Nov 18, 2008

King Rat by China Miéville

“I’m the big-time crime boss. I’m the one that stinks. I’m the scavenger chief, I live where you don’t want me. I’m the intruder. I killed the usurper, I take you to safekeeping. I killed half your continent one time. I know when your ships are sinking. I can break your traps across my knee and eat the cheese in your face and make you blind with my piss. I’m the one with the hardest teeth in the world, I’m the whiskered boy. I’m the Duce of the sewers, I run the underground. I’m the king.
I’m King Rat.”
The night Saul Garamond returns to London after a camping trip, his estranged father dies under mysterious circumstances. Saul is asleep in his room at the time, and when the police arrive they immediately suspect him. But Saul’s life is about to become much, much stranger. A creature who calls himself King Rat breaks him out of jail and makes some startling revelations about Saul's past, namely the mother he never met. And so our adventure begins – an adventure that takes us to the London underground, to the world of Drum ‘n’ Bass music, to darkness and to mystery.

King Rat is an urban fantasy, a murder mystery, a horror story and a fairy tale. China Miéville mixes an urban setting, elements of the Pier Piper fairy tale, and fascinating characters like King Rat himself, Anansi the spider and Loplop, chief of birds. The result is an immensely riveting book.

I’m a big fan of urban fantasy, and by “urban fantasy” I don’t just mean stories that take elves, fairies, werewolves, you name it, and drop them into cities. What I mean is that I love stories that acknowledge the strangeness of modern cities and the fascination they exert. I don’t really have much patience for those who claim that cities have no traditions, no costumes, no folklore – no stories – and that these things are inseparable from an irrecoverable rural past.

Yes, there is loneliness and isolation in modern cities, and yes, life tends to be fast and chaotic and hard to cope with. But cities are full of people, and people will go on doing what they’ve always done, even if in smaller ways. So yes, there are stories and myths in modern cities, and I love novels that explore that – Neverwhere is for me the prime example, probably because it was the first of its kind that I read, but there are many others out there.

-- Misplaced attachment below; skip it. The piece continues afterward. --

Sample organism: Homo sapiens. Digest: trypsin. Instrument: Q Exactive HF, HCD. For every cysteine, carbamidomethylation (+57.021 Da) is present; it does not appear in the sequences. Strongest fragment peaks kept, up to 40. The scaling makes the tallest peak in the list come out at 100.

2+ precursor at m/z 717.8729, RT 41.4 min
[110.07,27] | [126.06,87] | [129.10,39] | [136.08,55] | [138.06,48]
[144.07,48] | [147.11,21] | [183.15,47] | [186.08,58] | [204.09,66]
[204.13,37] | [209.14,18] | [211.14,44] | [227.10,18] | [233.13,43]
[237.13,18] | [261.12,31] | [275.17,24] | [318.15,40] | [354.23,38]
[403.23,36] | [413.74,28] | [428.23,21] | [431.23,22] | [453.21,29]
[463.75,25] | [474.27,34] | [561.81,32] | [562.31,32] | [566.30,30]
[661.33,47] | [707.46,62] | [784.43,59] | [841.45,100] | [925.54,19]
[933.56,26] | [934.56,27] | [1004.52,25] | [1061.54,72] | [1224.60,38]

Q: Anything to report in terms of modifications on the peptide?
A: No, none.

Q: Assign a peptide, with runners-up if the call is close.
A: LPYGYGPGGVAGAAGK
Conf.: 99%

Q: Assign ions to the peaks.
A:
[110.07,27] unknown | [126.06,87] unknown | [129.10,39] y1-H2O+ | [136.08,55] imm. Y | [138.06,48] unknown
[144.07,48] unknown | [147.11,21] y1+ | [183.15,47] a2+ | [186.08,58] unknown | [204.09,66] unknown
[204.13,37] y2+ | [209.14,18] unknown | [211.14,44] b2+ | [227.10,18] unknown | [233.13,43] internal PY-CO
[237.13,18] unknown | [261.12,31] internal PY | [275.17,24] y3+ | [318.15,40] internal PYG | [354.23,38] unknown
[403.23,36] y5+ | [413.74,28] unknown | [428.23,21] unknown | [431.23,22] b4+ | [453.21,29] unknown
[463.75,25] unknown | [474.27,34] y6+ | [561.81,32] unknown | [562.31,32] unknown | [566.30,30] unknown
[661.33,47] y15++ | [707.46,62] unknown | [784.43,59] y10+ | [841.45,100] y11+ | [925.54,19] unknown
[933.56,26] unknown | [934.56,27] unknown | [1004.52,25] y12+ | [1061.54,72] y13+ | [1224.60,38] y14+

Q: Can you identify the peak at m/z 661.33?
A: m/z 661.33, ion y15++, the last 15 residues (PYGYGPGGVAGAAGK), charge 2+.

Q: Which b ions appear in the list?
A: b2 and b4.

King Rat is one of those novels, and it does what it does very well indeed. Judging by the only other thing I’ve read by Miéville so far (the short story “Reports of Certain Events in London) and the things I’ve heard about Un Lun Dun, this seems to be a reoccurring theme in his fiction.

Other than recreating old stories in a modern setting, King Rat deals with themes like powerlessness and domination, individuality and identity, choices, friendship, loneliness and family ties. The characters, even the secondary ones, are all fully fleshed. And I couldn’t have loved the writing more. How can I not love a writer who comes up with sentences like “The city had been made unsafe. Saul felt it yawn before him, infinitely vaster than he had imagined, unknowable and furtive.” Don’t ask me why I love it so much. I just do.

So: King Rat was my first Miéville novel, but it certainly won’t be my last. Un Lun Dun is so going on my Christmas list.

Other Opinions:
everyday reads
The Ax for the Frozen Sea


  1. Sounds cool and I agree with you about 'urban fantasy'. It's one of the things that attracted me to Saintcrow's Dante Valentine series - the gritty, alive feel of the cities.


  2. this does sound good, I hadnt heard of this one before.

    'an urban fantasy, a murder mystery, a horror story and a fairy tale' all in one book sounds very good.

    great review :)

  3. How funny -- "Reports of Certain Events in London" is the only thing I've read from Mieville, too. The Year's Best Fantasy and Horror 2005, right?

  4. I've often wondered if I would enjoy books by China Mieville but been put off by their reputation of being difficult reads. Your review encourages me to think I should give him a try at least once because this book sounds fascinating!

  5. Thanks for the great review, Nymeth! This one sounds good! And I love how you defined 'urban fantasy', because people often relate the fairies, elves etc (you named it) to this modern world. Like you, I'd love to read one which tells us more about the cities and the history if there's any.